Several interesting fields comprise the JDK1_1InitArgs structure, but the only field we'll mention in this article is the field known as classpath. This field is important because it tells the JVM where classes.zip and the application class files reside.

Once the JDK1_1InitArgs structure has been initialized, the JVM can be created via a call to JNI_CreateJavaVM (), as shown in the following listing:

JavaVM *jvm;
JNIEnv *env;
rc = JNI_CreateJavaVM (&jvm, &env, &vm_args);

At this point, JNI functions FindClass () and CallStaticVoidMethod () would be called to find the appropriate Java starting class and the starting main method.

Once the JVM is no longer required, it is destroyed by a call to DestroyJavaVM (), as in the following listing.

jvm->DestroyJavaVM ()

So, how does the Invocation API allow us to create Win32 applications using Java? The following example provides an answer.

An example

I decided to create a Win32 console application similar to PKZIP, but my application would be a little simpler. It would only provide the ability to list all files in a zip archive and extract files. My application would be launched from the command line using the following syntax:

c:\>zip [-x file] zip

whereby -x is the extraction flag, file is the name of the file to extract, and zip is the name of the archive with or without a zip extension.

The following listing shows the C++ source code zip.cpp. This code implements the ZIP executable driver. This driver loads the JVM, parses the command line arguments, locates the ZIP class file, locates the main method within the ZIP class file, launches the main method (passing the arguments list to this method), and unloads the JVM.

// ===================================================
// zip.cpp
//
// ZIP Executable Driver
//
// Supports Java Virtual Machine (JVM) 1.1.2 or higher
// ===================================================
#include <jni.h>
#include <stdlib.h>
#include <string.h>
#include <windows.h>
#define BUFSIZE     80
// ================================================
// Handler
//
// Console Control Handler
//
// Ignore all attempts to shutdown the application.
//
// Arguments:
//
// dwCtrlType - control event type
//
// Return:
//
// TRUE (ignore event)
// ================================================
BOOL Handler (DWORD dwCtrlType)
{
   return TRUE;
}
// =======================================
// main
//
// Zip Executable Driver Entry Point
//
// Arguments:
//
// argc - number of command line arguments
// argv - array of command line arguments
//
// Return:
//
// 0 (success) or 1 (failure)
// =======================================
int main (int argc, char *argv [])
{
   int i;
   jint ret;
   JNIEnv *env;
   JavaVM *jvm;
   jclass clazz;
   jmethodID mid;
   JDK1_1InitArgs vm_args;
   char szBuffer [BUFSIZE], szClassPath [BUFSIZE * 2 + 15];
   // Prevent application from shutting down due to Ctrl-Break or Ctrl-C keypresses,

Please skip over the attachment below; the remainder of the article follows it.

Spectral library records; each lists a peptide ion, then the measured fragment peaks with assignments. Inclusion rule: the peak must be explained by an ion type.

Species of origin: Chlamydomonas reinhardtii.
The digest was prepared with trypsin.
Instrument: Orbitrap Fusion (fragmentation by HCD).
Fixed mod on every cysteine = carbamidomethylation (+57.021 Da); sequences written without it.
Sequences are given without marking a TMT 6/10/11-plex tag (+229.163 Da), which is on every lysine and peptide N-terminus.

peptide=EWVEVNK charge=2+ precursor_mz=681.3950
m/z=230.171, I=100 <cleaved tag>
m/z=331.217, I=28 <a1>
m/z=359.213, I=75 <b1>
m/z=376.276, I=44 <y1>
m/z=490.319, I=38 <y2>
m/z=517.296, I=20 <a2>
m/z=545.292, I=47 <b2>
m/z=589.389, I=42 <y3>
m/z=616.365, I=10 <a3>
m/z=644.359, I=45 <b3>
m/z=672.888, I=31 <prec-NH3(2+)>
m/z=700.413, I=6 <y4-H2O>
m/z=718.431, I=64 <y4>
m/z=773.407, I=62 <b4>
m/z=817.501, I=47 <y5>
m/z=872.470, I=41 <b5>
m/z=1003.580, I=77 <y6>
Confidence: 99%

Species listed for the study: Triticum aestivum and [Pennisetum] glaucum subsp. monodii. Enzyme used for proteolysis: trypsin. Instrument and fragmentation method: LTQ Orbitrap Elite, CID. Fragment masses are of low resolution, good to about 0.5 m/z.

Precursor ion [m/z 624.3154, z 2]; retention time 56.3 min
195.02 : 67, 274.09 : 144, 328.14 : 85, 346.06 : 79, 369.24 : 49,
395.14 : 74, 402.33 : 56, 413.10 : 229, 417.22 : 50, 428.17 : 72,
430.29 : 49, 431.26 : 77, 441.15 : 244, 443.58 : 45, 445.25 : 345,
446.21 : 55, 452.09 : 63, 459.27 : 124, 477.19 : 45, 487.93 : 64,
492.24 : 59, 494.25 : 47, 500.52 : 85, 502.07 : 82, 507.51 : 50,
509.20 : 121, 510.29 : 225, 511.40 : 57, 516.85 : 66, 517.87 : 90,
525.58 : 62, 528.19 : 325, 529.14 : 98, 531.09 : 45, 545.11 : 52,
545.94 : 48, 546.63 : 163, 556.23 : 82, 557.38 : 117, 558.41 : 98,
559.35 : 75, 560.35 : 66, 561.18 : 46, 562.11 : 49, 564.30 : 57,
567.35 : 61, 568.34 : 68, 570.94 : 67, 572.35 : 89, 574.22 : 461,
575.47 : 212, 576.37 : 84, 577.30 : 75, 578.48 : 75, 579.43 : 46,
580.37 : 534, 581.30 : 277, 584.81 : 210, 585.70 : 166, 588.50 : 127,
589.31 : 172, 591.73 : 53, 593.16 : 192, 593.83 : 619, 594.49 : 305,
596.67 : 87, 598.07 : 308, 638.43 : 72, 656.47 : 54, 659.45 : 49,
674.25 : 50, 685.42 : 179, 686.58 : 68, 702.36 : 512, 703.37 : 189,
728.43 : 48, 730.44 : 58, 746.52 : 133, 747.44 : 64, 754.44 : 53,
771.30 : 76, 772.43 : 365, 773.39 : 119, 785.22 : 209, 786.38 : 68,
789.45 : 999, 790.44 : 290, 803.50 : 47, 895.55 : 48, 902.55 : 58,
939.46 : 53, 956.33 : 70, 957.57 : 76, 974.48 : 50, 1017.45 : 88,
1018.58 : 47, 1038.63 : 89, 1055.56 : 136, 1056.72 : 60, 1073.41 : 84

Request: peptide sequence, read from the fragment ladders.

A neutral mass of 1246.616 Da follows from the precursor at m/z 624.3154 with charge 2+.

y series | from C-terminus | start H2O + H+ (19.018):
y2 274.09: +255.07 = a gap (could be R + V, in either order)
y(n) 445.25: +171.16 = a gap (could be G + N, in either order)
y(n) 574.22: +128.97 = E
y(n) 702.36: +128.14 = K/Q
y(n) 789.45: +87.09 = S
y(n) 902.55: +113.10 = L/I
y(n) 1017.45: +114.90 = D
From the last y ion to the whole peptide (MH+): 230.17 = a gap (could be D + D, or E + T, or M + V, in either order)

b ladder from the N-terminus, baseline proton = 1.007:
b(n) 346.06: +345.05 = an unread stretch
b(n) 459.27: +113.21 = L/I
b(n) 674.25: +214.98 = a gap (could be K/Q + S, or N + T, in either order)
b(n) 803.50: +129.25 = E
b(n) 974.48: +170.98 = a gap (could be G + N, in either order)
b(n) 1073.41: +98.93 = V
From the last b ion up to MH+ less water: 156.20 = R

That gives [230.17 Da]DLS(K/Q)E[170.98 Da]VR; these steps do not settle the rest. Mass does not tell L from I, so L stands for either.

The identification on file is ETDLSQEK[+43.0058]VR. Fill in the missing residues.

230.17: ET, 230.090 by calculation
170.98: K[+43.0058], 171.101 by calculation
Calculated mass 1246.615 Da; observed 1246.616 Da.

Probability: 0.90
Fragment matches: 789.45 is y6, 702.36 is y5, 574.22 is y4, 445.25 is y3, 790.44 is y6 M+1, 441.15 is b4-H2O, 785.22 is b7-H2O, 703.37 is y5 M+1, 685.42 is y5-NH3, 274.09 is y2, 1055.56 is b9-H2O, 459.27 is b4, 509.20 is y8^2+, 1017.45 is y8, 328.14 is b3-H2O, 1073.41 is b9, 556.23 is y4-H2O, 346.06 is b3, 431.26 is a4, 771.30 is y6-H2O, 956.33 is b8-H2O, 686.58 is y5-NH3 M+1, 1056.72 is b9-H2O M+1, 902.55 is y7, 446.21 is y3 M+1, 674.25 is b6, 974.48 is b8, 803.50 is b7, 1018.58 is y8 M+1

// window close button clicks, user logoff, or system shutdown.
   SetConsoleCtrlHandler ((PHANDLER_ROUTINE) Handler, TRUE);
   // Get default initialization arguments for JVM version 1.1.2 or higher.
   vm_args.version = 0x00010001;
   JNI_GetDefaultJavaVMInitArgs (&vm_args);
   // Tell the JVM where to find the application class files and classes.zip.
   GetPrivateProfileString ("CONFIG", "PATH", ".", szBuffer, 80, "zip.ini");
   wsprintf  (szClassPath, "%s;%s\\classes.zip;", szBuffer, szBuffer);
   vm_args.classpath = szClassPath;
   // Attempt to create a JVM instance.
   if ((ret = JNI_CreateJavaVM (&jvm, &env, &vm_args)) < 0)
   {
    fprintf (stderr, "Can't create JVM.  Error: %ld\n", ret);
    return 1;
   }
   // Process command-line arguments.
   jstring jstr = env->NewStringUTF ("");
   jobjectArray str_array = env->NewObjectArray (argc - 1, 
                                                 env->FindClass ("java/lang/String"), 
                                                                 jstr);
   for (i = 1; i < argc; i++)
   {
        if ((jstr = env->NewStringUTF (argv [i])) == 0)
        {
         fprintf (stderr, "Out of memory\n");
         return 1;
        }
        env->SetObjectArrayElement (str_array, i - 1, jstr);
   }
   // Attempt to locate zip class.
   if ((clazz = env->FindClass ("zip")) == 0)
   {
       fprintf (stderr, "Can't locate the zip class.  Exiting...\n");
       return 1;
   }
   // Attempt to locate the zip class main method.
   if ((mid = env->GetStaticMethodID (clazz, "main", "([Ljava/lang/String;)V")) == 0)
   {
       fprintf (stderr, "Can't locate the main method.  Exiting...\n");
       return 1;
   }
   // Launch main method.
   env->CallStaticVoidMethod (clazz, mid, str_array);
   // Destroy the JVM instance.
   jvm->DestroyJavaVM ();
   return 0;
}

Note the call to the Win32 GetPrivateProfileString () function. This function looks for a file called zip.ini (which would be located in the Windows directory -- usually c:\windows under Windows 95 or c:\winnt under Windows NT). The purpose of this file is to hold the path where the ZIP application is installed. The JVM will look in this location for classes.zip and application class files (no matter where the ZIP application is called from).

Another item to note is a call to the SetConsoleCtrlHandler () Win32 API. This API prevents Ctrl-C or Ctrl-Break key presses -- in addition to other events -- from stopping the application before it finishes. This may or may not be desirable, depending on the application.

The ZIP application is written in Java. It gives users the ability to view the contents of zip archive files, as well as the ability to extract individual files from these archives. The following listing contains the source code to ZIP.